Regardless, Huawei claims that it has been preparing for a U.S. ban since 2018, taking measures to stockpile chips and necessary components. While the supply is speculated to last for months to come, when it runs dry, the outlook for the company does not appear promising, especially since the Chinese domestic semiconductor industry is too young to replace foreign chip production. The emergence of new technologies, such as AI, has driven semiconductor manufacturing towards increased specialization. Over the past 30 years, the semiconductor industry “has become deeply globalized…and untangling that interconnected web risks slowing innovation and technological advancement in the long term” (Stratfor Analysis, 2019). Thus, the blacklisting of Huawei disturbs the global tech/digital economy supply chain.

Initially, Infineon Technologies AG, one of Europe’s largest chipmakers, stated that it would continue to supply the blacklisted Huawei with chips. However, following the U.S. Department of Commerce’s decision to place the telecom company on the aforementioned “Entity List,” Infineon has halted deliveries of Huawei products originating in the United States. Qualcomm Inc., Xilinx Inc., and Broadcom Inc. have all broken their ties with the banned company. By the same token, major chip designer ARM has split from Huawei amidst the escalating controversies. Huawei’s subsidiary, HiSilicon, has made ARM-based chip systems since 2012. Without ARM, Huawei’s alleged backup plan to begin domestic chip production is not feasible. Chips would need to be completely redesigned, a process that takes years.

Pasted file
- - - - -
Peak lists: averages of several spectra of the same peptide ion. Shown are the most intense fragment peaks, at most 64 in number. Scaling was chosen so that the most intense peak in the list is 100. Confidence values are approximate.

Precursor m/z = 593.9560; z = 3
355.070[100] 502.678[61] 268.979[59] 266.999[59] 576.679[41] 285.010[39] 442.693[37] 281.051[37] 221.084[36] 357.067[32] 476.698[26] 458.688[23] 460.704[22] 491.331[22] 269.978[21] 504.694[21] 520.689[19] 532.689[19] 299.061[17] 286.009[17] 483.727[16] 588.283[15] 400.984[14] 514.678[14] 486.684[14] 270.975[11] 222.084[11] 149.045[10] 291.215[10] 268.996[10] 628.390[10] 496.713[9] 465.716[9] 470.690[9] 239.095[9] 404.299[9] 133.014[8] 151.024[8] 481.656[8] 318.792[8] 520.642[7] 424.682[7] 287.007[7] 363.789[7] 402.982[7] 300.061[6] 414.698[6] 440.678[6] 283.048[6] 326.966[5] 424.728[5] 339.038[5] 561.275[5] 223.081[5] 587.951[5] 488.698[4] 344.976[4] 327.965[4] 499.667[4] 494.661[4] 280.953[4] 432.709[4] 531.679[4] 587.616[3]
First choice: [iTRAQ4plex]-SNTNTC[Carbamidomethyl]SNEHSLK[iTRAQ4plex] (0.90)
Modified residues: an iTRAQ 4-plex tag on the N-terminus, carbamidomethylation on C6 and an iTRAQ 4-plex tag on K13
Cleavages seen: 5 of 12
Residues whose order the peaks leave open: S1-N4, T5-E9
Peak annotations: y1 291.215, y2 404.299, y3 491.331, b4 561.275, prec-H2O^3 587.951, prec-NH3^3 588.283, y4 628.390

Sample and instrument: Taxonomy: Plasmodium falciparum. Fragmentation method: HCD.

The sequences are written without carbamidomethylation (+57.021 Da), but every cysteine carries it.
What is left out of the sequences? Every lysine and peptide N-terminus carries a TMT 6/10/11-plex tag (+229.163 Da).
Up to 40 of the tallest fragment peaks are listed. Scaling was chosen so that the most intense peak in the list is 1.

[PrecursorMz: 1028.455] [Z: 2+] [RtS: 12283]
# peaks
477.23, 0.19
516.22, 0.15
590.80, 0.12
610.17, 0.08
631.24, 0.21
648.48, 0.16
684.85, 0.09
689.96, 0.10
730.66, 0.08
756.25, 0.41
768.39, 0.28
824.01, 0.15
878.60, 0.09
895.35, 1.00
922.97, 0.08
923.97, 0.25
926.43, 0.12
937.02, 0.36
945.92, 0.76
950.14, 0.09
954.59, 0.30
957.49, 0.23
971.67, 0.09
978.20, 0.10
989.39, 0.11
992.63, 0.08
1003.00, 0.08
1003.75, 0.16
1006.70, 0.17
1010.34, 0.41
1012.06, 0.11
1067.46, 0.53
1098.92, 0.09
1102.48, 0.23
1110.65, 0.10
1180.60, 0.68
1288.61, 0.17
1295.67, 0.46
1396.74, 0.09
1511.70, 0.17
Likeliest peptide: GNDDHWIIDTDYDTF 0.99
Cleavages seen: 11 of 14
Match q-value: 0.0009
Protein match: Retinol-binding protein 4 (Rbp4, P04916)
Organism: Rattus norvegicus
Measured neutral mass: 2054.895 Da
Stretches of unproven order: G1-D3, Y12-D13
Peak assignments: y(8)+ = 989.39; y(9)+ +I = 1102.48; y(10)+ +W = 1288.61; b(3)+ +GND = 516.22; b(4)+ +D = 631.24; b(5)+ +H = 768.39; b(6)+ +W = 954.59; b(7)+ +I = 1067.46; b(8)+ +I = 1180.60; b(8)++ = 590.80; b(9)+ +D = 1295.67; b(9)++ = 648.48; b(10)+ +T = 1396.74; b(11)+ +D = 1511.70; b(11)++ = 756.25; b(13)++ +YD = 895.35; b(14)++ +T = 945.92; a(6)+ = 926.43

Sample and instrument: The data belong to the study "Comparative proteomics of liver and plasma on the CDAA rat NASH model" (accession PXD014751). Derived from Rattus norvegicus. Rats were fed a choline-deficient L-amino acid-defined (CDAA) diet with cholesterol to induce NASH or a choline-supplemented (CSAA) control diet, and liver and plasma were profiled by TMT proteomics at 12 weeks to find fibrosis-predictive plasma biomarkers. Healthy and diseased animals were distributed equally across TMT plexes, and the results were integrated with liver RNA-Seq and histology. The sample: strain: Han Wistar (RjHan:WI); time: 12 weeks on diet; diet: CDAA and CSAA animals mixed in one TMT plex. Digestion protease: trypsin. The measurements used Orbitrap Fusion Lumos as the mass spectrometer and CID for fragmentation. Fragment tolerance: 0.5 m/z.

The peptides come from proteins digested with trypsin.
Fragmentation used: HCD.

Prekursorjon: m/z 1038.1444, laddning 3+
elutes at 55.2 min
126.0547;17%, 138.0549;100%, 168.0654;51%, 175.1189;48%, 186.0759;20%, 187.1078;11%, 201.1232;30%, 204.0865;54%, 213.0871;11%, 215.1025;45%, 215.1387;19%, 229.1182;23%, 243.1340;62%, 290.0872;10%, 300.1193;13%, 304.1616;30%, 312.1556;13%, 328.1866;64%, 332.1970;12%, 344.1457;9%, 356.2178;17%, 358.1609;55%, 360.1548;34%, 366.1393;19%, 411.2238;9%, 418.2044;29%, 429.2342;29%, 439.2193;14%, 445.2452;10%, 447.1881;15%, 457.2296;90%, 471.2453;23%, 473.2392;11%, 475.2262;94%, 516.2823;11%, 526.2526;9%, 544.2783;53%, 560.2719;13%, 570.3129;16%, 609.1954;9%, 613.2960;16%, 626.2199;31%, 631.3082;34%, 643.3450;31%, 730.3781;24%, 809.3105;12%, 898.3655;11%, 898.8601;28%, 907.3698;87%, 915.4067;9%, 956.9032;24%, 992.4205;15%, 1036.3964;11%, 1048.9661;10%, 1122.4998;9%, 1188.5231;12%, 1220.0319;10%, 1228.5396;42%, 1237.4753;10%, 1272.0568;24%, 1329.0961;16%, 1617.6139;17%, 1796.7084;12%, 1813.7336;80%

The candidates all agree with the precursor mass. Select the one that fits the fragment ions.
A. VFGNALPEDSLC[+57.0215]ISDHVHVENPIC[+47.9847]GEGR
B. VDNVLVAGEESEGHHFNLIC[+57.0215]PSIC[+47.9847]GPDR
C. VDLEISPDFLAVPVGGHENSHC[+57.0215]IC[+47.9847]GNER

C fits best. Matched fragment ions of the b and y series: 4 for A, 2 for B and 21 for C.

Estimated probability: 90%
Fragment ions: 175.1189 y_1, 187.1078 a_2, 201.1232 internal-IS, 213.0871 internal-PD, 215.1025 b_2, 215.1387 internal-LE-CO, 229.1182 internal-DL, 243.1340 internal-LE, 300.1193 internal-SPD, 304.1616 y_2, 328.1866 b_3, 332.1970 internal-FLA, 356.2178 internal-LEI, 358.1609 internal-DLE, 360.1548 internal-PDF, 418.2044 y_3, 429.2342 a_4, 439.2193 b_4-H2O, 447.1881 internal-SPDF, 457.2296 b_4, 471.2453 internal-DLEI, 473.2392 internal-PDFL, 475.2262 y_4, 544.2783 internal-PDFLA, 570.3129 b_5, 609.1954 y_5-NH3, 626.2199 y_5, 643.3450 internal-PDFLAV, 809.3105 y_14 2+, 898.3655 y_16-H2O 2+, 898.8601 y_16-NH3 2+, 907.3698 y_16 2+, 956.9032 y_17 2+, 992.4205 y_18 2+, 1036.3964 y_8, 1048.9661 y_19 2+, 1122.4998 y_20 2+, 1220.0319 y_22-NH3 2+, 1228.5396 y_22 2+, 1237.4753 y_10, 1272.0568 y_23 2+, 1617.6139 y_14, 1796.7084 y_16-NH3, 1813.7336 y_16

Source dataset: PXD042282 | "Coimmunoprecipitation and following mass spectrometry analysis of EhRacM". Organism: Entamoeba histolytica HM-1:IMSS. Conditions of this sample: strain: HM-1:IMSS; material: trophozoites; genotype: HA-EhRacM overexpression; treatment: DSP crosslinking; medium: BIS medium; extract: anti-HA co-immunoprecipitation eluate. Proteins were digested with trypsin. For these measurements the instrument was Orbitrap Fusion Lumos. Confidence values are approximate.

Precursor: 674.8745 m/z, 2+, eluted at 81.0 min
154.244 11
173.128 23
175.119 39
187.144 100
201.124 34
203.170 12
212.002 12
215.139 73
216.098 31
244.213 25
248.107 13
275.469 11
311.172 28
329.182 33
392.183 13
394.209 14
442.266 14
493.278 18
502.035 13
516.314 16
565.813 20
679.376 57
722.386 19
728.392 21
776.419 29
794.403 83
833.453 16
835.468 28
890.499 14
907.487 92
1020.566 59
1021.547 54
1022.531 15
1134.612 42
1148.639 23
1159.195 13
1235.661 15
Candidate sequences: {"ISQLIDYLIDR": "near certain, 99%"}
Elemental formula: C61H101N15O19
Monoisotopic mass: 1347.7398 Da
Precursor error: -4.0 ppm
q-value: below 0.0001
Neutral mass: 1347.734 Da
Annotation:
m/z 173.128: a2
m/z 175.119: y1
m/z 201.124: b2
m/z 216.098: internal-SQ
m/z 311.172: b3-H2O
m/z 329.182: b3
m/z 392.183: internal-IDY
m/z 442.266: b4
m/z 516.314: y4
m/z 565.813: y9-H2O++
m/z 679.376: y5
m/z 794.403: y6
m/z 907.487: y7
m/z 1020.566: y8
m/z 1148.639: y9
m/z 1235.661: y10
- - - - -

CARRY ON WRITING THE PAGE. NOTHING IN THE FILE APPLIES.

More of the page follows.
Further, Google’s ban of Huawei software excludes the Chinese firm from one of the world’s top operating systems. Huawei contends that it has been working on its own “Plan B” operating system since the U.S.-ZTE debacle in 2012. It is rumored that the Android alternative would be coined “HongMeng OS” in China and “Oak OS” in other markets. According to Huawei’s founder, Ren Zhengfei, the company is able to face any challenge that is thrown its away…even an expected decline in company revenue by $30 billion over the next two years. This substantial plunge stands in stark contrast to the Chinese tech giant’s 2018 trend of growing revenue by 20%. In fact, in Q1-2019, Huawei surpassed Apple in the race to become the second-largest smartphone manufacturer, with Samsung Electronics Co. still in the lead.